By time they got back to the car, Amb was visibly upset. "Mom!" she exclaimed, giggling despite herself at the absurdity of the situation. "Did you look at the receipt you signed? At the top it said The Excellent Inn! We're at the Excellent Inn!"

We wondered, if something happened, how we'd tell people where to find us. "We're at the Passport-Executive-Excellent Inn & Suites!"

When we got to the room, the phone had a tag on it that read "Prentiss Suites". Hungry, and not wanting to spend more time than we had to in the Passport-Executive-Excellent-Prentiss Inn & Suites, we found a local Ruby Tuesday's and had a bland dinner. It honestly wasn't very pleasant - the food wasn't good and I haven't been in a place that greasy since the last time I ate a truck stop restaurant; everything was coated in a thick sheen of grease.

The next morning, we headed out - glad to be leaving the multi-named hotel where dubious characters had partied around us late into the night. We had a very early breakfast at the local Shonney's, and then headed on over to Wal-Mart for supplies.

We were going to try and do rubbings of the headstones, and bought paper and charcoal (it ended up not working out as we'd planned). As we walked in, I had an idea. "Let's buy a dozen roses," I said. "For the children's graves. I bet no one's put flowers on their graves in years." Not hard to believe, since they all died over 150 years ago. We all thought it was a good idea.

We picked out a set of beautiful roses; soft peach in color. It was overcast outside, threatening rain, as we piled back into the Bug. Leaving the Wal-Mart parking lot, out of nowhere, two doves flew at the car. Mom slammed on her brakes, narrowly avoiding both of them, who lifted up and off at just the right moment to avoid slamming into our car. It was odd, but we didn't realize just how odd until Amber said, "Those were doves!"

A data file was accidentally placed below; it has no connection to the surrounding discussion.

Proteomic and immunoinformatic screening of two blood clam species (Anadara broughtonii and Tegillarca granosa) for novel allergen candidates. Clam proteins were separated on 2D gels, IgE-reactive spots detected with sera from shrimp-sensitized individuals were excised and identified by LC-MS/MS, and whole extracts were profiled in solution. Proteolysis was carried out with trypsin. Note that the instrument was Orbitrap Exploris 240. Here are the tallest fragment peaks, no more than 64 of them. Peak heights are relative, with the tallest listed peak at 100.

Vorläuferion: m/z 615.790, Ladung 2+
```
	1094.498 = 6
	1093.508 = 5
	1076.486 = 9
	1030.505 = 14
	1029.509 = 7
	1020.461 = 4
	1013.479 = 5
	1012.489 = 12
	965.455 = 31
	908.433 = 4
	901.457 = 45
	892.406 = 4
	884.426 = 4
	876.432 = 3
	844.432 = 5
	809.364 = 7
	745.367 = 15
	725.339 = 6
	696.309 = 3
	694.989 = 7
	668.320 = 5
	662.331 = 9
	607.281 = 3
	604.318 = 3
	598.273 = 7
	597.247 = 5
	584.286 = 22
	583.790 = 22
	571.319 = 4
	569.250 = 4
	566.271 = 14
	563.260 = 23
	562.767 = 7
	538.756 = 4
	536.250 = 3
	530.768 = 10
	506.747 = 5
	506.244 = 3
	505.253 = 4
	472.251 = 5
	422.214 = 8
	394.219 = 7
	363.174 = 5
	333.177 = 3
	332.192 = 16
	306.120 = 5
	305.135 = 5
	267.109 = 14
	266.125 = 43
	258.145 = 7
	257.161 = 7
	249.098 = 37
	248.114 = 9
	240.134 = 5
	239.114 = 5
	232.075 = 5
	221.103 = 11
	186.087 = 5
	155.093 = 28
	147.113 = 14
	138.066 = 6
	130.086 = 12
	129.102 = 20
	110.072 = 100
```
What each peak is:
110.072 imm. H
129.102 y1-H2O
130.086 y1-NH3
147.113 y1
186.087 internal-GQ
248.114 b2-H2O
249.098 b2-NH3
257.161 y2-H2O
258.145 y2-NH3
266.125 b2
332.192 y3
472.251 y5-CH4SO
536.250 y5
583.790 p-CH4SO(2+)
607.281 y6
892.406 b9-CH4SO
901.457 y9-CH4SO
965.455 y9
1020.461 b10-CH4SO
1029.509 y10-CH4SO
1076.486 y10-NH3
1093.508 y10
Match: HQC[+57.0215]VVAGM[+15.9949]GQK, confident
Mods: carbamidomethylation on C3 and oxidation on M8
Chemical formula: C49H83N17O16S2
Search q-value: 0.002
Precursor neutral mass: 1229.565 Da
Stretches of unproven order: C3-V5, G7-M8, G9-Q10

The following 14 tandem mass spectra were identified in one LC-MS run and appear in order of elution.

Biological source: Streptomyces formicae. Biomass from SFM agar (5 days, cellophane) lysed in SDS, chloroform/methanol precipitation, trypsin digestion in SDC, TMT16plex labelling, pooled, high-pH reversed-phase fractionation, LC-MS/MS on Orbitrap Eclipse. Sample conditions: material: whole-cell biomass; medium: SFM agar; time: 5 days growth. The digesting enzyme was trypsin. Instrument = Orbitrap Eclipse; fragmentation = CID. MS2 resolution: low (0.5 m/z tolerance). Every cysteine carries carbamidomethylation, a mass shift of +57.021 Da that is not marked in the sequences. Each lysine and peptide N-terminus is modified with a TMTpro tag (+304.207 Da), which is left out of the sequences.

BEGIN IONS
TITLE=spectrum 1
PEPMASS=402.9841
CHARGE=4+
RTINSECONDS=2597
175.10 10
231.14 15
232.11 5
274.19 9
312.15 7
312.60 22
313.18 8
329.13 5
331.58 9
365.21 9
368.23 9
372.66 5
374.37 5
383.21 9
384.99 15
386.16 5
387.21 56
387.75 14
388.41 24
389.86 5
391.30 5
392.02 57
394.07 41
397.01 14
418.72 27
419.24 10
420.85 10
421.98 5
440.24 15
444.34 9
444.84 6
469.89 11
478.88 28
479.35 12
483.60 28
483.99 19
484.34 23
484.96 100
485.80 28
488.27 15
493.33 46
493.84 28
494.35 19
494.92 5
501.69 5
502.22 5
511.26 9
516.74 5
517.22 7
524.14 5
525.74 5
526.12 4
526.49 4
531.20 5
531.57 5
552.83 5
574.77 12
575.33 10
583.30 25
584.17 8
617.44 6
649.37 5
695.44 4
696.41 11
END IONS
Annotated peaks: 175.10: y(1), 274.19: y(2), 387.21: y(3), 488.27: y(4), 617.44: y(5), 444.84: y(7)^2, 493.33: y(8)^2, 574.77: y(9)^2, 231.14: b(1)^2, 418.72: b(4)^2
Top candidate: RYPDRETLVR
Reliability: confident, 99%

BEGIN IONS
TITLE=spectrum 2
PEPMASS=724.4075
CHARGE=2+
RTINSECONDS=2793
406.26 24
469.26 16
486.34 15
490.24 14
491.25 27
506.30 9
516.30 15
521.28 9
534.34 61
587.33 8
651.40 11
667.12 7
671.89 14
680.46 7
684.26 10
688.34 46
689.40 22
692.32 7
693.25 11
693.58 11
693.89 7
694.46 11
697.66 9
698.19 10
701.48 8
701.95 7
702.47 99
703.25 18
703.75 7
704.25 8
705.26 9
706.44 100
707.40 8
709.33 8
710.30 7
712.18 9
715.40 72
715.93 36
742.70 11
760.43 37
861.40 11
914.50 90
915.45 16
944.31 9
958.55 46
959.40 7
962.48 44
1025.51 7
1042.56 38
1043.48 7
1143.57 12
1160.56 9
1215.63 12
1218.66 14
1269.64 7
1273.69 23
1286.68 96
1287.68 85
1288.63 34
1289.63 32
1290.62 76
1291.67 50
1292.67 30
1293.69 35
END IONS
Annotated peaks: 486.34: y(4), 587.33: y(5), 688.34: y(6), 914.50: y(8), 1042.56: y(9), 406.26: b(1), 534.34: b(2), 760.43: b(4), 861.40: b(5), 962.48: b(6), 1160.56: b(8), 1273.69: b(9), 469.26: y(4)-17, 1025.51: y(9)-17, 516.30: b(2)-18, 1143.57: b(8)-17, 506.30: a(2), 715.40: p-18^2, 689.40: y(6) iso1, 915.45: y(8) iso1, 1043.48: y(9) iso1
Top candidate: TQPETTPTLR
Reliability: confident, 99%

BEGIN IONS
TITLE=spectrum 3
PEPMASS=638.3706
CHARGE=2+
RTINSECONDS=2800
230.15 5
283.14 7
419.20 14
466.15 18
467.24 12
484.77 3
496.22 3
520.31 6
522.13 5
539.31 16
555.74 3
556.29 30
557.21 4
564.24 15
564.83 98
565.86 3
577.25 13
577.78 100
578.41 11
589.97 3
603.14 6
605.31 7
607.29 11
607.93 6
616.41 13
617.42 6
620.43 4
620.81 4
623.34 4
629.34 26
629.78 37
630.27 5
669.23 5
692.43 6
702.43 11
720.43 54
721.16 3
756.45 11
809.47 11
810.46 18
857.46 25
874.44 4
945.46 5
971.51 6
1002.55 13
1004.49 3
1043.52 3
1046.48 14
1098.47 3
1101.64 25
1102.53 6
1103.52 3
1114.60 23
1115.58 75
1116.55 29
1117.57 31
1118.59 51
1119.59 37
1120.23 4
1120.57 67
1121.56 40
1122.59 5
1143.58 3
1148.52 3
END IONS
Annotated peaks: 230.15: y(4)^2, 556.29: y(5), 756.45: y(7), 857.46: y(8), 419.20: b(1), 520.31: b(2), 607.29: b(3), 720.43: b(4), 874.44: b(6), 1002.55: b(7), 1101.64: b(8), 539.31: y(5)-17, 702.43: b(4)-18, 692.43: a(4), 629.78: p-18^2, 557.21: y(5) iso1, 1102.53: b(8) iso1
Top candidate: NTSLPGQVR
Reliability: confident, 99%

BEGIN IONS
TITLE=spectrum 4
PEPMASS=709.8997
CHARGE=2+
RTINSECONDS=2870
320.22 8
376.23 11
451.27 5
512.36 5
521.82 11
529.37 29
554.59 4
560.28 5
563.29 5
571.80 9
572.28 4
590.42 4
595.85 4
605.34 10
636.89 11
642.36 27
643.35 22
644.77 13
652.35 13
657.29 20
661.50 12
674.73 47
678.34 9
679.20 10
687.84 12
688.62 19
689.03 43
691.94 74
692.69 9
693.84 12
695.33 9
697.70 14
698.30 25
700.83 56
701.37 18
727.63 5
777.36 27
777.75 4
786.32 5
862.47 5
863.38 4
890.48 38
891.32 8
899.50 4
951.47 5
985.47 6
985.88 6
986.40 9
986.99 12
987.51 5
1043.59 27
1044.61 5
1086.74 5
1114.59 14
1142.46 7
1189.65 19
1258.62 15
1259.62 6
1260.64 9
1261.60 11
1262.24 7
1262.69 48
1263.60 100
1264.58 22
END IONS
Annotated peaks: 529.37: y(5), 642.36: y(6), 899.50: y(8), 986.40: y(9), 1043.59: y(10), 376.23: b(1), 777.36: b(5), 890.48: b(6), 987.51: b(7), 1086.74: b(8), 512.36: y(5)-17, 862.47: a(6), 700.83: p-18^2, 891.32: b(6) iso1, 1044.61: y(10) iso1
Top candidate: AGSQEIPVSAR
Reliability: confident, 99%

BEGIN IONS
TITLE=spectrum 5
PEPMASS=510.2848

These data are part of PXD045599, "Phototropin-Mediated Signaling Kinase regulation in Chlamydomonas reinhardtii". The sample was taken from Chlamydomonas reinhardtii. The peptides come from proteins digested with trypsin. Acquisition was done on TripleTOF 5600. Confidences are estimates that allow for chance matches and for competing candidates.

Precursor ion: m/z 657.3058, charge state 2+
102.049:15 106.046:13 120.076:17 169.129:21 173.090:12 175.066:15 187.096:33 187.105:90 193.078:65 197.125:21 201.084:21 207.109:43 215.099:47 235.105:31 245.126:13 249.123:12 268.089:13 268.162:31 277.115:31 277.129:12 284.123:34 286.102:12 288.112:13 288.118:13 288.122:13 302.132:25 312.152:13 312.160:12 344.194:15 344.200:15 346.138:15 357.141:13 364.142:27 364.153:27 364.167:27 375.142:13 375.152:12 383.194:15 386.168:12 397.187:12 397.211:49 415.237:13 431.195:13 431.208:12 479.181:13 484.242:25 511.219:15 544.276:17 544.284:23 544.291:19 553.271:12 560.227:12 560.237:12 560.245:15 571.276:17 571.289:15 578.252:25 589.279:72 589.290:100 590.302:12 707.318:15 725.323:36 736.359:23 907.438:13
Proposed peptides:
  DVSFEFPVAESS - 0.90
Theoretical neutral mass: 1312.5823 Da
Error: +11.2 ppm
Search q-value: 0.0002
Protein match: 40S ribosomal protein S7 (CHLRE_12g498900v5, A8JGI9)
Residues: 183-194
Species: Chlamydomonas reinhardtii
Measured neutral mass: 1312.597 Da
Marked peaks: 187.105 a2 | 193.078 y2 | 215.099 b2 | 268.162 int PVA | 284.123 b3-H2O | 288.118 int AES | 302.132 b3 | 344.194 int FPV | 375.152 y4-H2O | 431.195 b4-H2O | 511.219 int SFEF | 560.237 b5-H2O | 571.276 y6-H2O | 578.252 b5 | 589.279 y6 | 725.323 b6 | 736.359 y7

Eleven year-old twins, Agnes and Sarah Brandon, died about eleven months apart in 1862. Atop the headstone of the first one that perished, Agnes, are two beautiful doves. Atop the second headstone, of her sister, Sarah, are two dead doves. It was chilling, haunting and heartbreaking to see. So it gave us all goosebumps to realize, moments after we'd purchased roses for their graves, two doves flew out of no where and nearly slammed into our car.

After copying down all of the information on the graves in the cemetery so that I could research them, we headed out. A terrible storm picked up as we reached Port Gibson; raining so hard we almost had to pull over. Moments later, as we turned into Port Gibson, we realized the storm had been even worse than we'd experienced. The roads were covered in leaves - as if someone had shredded grass over them - and trees and limbs were down. Though we were right next to Port Gibson, we never experienced the brunt of the storm. Someone was, indeed, looking out for us.

It became the running theme of the day. There's a lot of hills and bluffs in Mississippi, so there aren't many connecting roads. If you're on a road, you're on it for 30 minutes to an hour because you have to drive around huge bluffs just to get anywhere. There was a lot of endless driving and just when we didn't know where we were or were sure we were lost, we'd all of a sudden end up right where we wanted to be! It was how we found The Windsor Ruins and the ghost town of Rodney.

Was it a magical trip?  It certainly was.  We felt it from the start.  I think we'll have to do it again next year.